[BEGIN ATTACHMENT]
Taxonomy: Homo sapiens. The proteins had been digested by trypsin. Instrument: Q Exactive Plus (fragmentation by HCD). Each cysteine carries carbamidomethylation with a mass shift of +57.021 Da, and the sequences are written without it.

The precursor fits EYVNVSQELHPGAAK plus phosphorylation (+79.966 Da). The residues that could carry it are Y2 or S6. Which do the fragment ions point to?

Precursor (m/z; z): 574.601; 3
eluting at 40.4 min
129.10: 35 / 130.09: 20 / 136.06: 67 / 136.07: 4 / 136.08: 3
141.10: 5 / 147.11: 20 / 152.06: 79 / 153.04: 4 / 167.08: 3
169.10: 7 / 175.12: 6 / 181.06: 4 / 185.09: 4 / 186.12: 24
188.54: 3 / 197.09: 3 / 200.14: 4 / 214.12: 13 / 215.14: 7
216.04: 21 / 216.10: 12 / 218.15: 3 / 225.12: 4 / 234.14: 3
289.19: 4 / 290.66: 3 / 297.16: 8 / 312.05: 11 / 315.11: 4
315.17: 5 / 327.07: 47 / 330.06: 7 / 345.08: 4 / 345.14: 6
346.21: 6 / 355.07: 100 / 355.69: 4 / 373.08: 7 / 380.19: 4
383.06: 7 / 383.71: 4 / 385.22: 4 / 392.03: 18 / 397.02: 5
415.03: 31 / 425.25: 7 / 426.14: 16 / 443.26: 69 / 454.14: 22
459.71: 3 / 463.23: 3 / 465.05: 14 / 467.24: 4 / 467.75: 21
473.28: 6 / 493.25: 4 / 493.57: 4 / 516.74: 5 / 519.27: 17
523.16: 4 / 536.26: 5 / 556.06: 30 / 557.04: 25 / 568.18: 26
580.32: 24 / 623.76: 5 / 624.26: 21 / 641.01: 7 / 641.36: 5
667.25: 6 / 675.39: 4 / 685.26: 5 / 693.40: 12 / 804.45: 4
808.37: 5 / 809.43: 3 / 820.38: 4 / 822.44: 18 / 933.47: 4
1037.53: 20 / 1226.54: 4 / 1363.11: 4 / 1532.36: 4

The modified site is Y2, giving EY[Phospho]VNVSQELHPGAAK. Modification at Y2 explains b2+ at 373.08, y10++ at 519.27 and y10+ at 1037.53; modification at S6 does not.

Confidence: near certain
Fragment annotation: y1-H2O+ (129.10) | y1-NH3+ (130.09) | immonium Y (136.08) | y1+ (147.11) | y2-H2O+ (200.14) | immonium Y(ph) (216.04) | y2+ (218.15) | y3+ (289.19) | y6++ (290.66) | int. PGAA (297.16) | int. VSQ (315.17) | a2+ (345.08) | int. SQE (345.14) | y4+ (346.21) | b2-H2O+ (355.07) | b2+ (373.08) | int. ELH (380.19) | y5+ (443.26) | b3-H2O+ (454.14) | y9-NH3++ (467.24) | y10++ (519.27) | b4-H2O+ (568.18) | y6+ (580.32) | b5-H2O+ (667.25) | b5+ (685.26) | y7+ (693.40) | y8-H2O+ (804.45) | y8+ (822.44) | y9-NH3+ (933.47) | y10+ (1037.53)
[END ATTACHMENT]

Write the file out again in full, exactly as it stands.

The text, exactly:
Taxonomy: Homo sapiens. The proteins had been digested by trypsin. Instrument: Q Exactive Plus (fragmentation by HCD). Each cysteine carries carbamidomethylation with a mass shift of +57.021 Da, and the sequences are written without it.

The precursor fits EYVNVSQELHPGAAK plus phosphorylation (+79.966 Da). The residues that could carry it are Y2 or S6. Which do the fragment ions point to?

Precursor (m/z; z): 574.601; 3
eluting at 40.4 min
129.10: 35 / 130.09: 20 / 136.06: 67 / 136.07: 4 / 136.08: 3
141.10: 5 / 147.11: 20 / 152.06: 79 / 153.04: 4 / 167.08: 3
169.10: 7 / 175.12: 6 / 181.06: 4 / 185.09: 4 / 186.12: 24
188.54: 3 / 197.09: 3 / 200.14: 4 / 214.12: 13 / 215.14: 7
216.04: 21 / 216.10: 12 / 218.15: 3 / 225.12: 4 / 234.14: 3
289.19: 4 / 290.66: 3 / 297.16: 8 / 312.05: 11 / 315.11: 4
315.17: 5 / 327.07: 47 / 330.06: 7 / 345.08: 4 / 345.14: 6
346.21: 6 / 355.07: 100 / 355.69: 4 / 373.08: 7 / 380.19: 4
383.06: 7 / 383.71: 4 / 385.22: 4 / 392.03: 18 / 397.02: 5
415.03: 31 / 425.25: 7 / 426.14: 16 / 443.26: 69 / 454.14: 22
459.71: 3 / 463.23: 3 / 465.05: 14 / 467.24: 4 / 467.75: 21
473.28: 6 / 493.25: 4 / 493.57: 4 / 516.74: 5 / 519.27: 17
523.16: 4 / 536.26: 5 / 556.06: 30 / 557.04: 25 / 568.18: 26
580.32: 24 / 623.76: 5 / 624.26: 21 / 641.01: 7 / 641.36: 5
667.25: 6 / 675.39: 4 / 685.26: 5 / 693.40: 12 / 804.45: 4
808.37: 5 / 809.43: 3 / 820.38: 4 / 822.44: 18 / 933.47: 4
1037.53: 20 / 1226.54: 4 / 1363.11: 4 / 1532.36: 4

The modified site is Y2, giving EY[Phospho]VNVSQELHPGAAK. Modification at Y2 explains b2+ at 373.08, y10++ at 519.27 and y10+ at 1037.53; modification at S6 does not.

Confidence: near certain
Fragment annotation: y1-H2O+ (129.10) | y1-NH3+ (130.09) | immonium Y (136.08) | y1+ (147.11) | y2-H2O+ (200.14) | immonium Y(ph) (216.04) | y2+ (218.15) | y3+ (289.19) | y6++ (290.66) | int. PGAA (297.16) | int. VSQ (315.17) | a2+ (345.08) | int. SQE (345.14) | y4+ (346.21) | b2-H2O+ (355.07) | b2+ (373.08) | int. ELH (380.19) | y5+ (443.26) | b3-H2O+ (454.14) | y9-NH3++ (467.24) | y10++ (519.27) | b4-H2O+ (568.18) | y6+ (580.32) | b5-H2O+ (667.25) | b5+ (685.26) | y7+ (693.40) | y8-H2O+ (804.45) | y8+ (822.44) | y9-NH3+ (933.47) | y10+ (1037.53)